The Panama Canal Library, Panama Canal Zone

The Panama Canal Library, Panama Canal Zone, 1941 Library Card No. 06953 issued to Mrs. M. E. Nantz

The Panama Canal Library, Panama Canal Zone, 1941 Library Card No. 06953 issued to Mrs. M. E. Nantz (front)

The Panama Canal and The Panama Canal Zone

In 1903, the Republic of Panama, having just gained independence from Columbia, granted the United States full control of a 20 mile wide stretch of territory in the Isthmus of Panama to build a canal connecting the Atlantic and Pacific Oceans to create shipping routes.  In addition to the construction of the canal, homes, schools, hospitals, offices and recreational areas were built for the thousands of Americans that would protect and oversee operations of the canal.   

The Panama Canal Zone was built to resemble an American suburb, complete with cream and gray stucco houses and manicured lawns.  American automobiles were imported and movie theaters showed the latest movies being shown in the States. Peak population was around 100,000 during 1950-1953.  Although “the Zone” was described by some as “a kind of paradise,” it was anything but for many residents.  A “rigid social hierarchy”  and Jim Crow by-laws enforced social and racial inequities.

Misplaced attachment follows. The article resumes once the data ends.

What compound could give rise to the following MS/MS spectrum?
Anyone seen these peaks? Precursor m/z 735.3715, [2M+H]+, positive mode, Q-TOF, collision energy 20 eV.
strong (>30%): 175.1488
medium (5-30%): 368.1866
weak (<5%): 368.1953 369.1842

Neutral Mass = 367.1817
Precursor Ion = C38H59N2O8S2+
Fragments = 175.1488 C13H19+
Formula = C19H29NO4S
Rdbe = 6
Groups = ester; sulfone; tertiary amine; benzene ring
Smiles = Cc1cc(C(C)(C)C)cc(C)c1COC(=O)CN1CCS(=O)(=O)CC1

In 1999, the Panama Canal Zone was transferred back to the Panamanian government, thus ending U. S. involvement in the maintenance and protection of the Panama Canal.

The Panama Canal Library

In 1914, The Panama Canal Library was established providing an official reference service for the Panama Canal Zone.  The library system consisted of nine stations — a Main Library, three branches and five circulating libraries.  Anyone that lived in or worked in the Canal Zone was eligible for library privileges. However, non-U.S. Citizens or anyone not working for or living in the Canal Zone was required to make a refundable deposit when borrowing materials.  In 1951, the Panama Canal Library became the Canal Zone Library-Museum.  

Mrs. M. E. Nantz

Maria Nantz (1898-1990) was born in Puerto Rico.  Her husband, Merle Edward Nantz (1902-1989) was a Civil Engineer for the U.S. Bureau of Reclamation and U.S. Corp of Engineers, working in Wyoming, the Panama Canal Zone, and Nebraska. They retired to Sarasota, Florida. 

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